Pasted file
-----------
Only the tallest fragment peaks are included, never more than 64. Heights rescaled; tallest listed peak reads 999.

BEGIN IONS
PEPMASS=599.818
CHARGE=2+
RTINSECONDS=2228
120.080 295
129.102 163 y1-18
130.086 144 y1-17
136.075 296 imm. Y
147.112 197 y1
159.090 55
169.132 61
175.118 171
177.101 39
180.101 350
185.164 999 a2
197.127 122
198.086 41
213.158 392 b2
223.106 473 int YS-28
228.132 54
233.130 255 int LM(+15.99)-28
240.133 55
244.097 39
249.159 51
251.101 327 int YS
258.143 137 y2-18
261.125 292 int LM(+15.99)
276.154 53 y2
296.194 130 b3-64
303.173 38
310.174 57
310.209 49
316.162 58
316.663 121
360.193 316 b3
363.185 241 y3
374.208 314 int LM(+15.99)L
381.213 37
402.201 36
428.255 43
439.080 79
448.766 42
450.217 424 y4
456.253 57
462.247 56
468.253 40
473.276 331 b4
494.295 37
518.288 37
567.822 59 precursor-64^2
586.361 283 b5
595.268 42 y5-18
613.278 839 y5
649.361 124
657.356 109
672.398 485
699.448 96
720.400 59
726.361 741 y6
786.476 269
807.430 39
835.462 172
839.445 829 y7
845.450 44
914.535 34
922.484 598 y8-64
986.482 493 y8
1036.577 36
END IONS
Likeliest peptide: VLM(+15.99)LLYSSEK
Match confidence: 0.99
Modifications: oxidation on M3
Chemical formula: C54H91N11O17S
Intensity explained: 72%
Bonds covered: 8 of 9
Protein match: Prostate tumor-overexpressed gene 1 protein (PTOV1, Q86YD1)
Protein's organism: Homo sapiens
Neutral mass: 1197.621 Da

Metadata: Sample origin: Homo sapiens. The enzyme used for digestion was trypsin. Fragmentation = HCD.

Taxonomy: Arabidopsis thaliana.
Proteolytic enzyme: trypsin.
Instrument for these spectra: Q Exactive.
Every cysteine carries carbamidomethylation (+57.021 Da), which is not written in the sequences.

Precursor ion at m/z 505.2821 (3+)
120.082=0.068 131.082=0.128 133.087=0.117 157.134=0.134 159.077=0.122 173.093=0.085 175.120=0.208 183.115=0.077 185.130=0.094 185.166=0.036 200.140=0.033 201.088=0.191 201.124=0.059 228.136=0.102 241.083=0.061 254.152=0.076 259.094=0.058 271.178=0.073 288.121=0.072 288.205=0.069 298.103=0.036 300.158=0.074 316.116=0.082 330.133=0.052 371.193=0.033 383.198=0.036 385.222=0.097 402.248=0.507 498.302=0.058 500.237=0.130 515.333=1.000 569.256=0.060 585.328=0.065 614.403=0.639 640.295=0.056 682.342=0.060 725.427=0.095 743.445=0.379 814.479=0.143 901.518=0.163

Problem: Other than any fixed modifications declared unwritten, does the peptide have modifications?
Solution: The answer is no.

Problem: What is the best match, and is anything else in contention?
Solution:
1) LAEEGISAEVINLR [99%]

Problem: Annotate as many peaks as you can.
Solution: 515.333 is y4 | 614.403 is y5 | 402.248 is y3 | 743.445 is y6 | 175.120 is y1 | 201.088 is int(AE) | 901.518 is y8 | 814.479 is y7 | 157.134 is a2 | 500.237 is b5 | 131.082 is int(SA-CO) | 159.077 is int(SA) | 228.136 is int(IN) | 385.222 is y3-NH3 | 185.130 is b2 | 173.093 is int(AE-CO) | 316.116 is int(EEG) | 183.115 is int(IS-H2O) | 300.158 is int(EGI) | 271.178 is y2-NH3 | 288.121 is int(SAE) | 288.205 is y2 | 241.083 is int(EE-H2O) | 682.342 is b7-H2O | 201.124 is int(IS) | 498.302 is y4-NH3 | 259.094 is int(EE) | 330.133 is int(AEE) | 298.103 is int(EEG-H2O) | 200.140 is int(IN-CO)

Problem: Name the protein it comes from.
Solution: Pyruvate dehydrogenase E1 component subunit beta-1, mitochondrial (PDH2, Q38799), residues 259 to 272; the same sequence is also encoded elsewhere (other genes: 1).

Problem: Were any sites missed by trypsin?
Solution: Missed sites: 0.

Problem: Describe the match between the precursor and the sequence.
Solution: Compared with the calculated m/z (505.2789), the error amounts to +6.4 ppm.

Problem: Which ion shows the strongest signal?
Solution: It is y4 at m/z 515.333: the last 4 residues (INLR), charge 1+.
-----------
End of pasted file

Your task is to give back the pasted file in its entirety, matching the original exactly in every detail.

Only the tallest fragment peaks are included, never more than 64. Heights rescaled; tallest listed peak reads 999.

BEGIN IONS
PEPMASS=599.818
CHARGE=2+
RTINSECONDS=2228
120.080 295
129.102 163 y1-18
130.086 144 y1-17
136.075 296 imm. Y
147.112 197 y1
159.090 55
169.132 61
175.118 171
177.101 39
180.101 350
185.164 999 a2
197.127 122
198.086 41
213.158 392 b2
223.106 473 int YS-28
228.132 54
233.130 255 int LM(+15.99)-28
240.133 55
244.097 39
249.159 51
251.101 327 int YS
258.143 137 y2-18
261.125 292 int LM(+15.99)
276.154 53 y2
296.194 130 b3-64
303.173 38
310.174 57
310.209 49
316.162 58
316.663 121
360.193 316 b3
363.185 241 y3
374.208 314 int LM(+15.99)L
381.213 37
402.201 36
428.255 43
439.080 79
448.766 42
450.217 424 y4
456.253 57
462.247 56
468.253 40
473.276 331 b4
494.295 37
518.288 37
567.822 59 precursor-64^2
586.361 283 b5
595.268 42 y5-18
613.278 839 y5
649.361 124
657.356 109
672.398 485
699.448 96
720.400 59
726.361 741 y6
786.476 269
807.430 39
835.462 172
839.445 829 y7
845.450 44
914.535 34
922.484 598 y8-64
986.482 493 y8
1036.577 36
END IONS
Likeliest peptide: VLM(+15.99)LLYSSEK
Match confidence: 0.99
Modifications: oxidation on M3
Chemical formula: C54H91N11O17S
Intensity explained: 72%
Bonds covered: 8 of 9
Protein match: Prostate tumor-overexpressed gene 1 protein (PTOV1, Q86YD1)
Protein's organism: Homo sapiens
Neutral mass: 1197.621 Da

Metadata: Sample origin: Homo sapiens. The enzyme used for digestion was trypsin. Fragmentation = HCD.

Taxonomy: Arabidopsis thaliana.
Proteolytic enzyme: trypsin.
Instrument for these spectra: Q Exactive.
Every cysteine carries carbamidomethylation (+57.021 Da), which is not written in the sequences.

Precursor ion at m/z 505.2821 (3+)
120.082=0.068 131.082=0.128 133.087=0.117 157.134=0.134 159.077=0.122 173.093=0.085 175.120=0.208 183.115=0.077 185.130=0.094 185.166=0.036 200.140=0.033 201.088=0.191 201.124=0.059 228.136=0.102 241.083=0.061 254.152=0.076 259.094=0.058 271.178=0.073 288.121=0.072 288.205=0.069 298.103=0.036 300.158=0.074 316.116=0.082 330.133=0.052 371.193=0.033 383.198=0.036 385.222=0.097 402.248=0.507 498.302=0.058 500.237=0.130 515.333=1.000 569.256=0.060 585.328=0.065 614.403=0.639 640.295=0.056 682.342=0.060 725.427=0.095 743.445=0.379 814.479=0.143 901.518=0.163

Problem: Other than any fixed modifications declared unwritten, does the peptide have modifications?
Solution: The answer is no.

Problem: What is the best match, and is anything else in contention?
Solution:
1) LAEEGISAEVINLR [99%]

Problem: Annotate as many peaks as you can.
Solution: 515.333 is y4 | 614.403 is y5 | 402.248 is y3 | 743.445 is y6 | 175.120 is y1 | 201.088 is int(AE) | 901.518 is y8 | 814.479 is y7 | 157.134 is a2 | 500.237 is b5 | 131.082 is int(SA-CO) | 159.077 is int(SA) | 228.136 is int(IN) | 385.222 is y3-NH3 | 185.130 is b2 | 173.093 is int(AE-CO) | 316.116 is int(EEG) | 183.115 is int(IS-H2O) | 300.158 is int(EGI) | 271.178 is y2-NH3 | 288.121 is int(SAE) | 288.205 is y2 | 241.083 is int(EE-H2O) | 682.342 is b7-H2O | 201.124 is int(IS) | 498.302 is y4-NH3 | 259.094 is int(EE) | 330.133 is int(AEE) | 298.103 is int(EEG-H2O) | 200.140 is int(IN-CO)

Problem: Name the protein it comes from.
Solution: Pyruvate dehydrogenase E1 component subunit beta-1, mitochondrial (PDH2, Q38799), residues 259 to 272; the same sequence is also encoded elsewhere (other genes: 1).

Problem: Were any sites missed by trypsin?
Solution: Missed sites: 0.

Problem: Describe the match between the precursor and the sequence.
Solution: Compared with the calculated m/z (505.2789), the error amounts to +6.4 ppm.

Problem: Which ion shows the strongest signal?
Solution: It is y4 at m/z 515.333: the last 4 residues (INLR), charge 1+.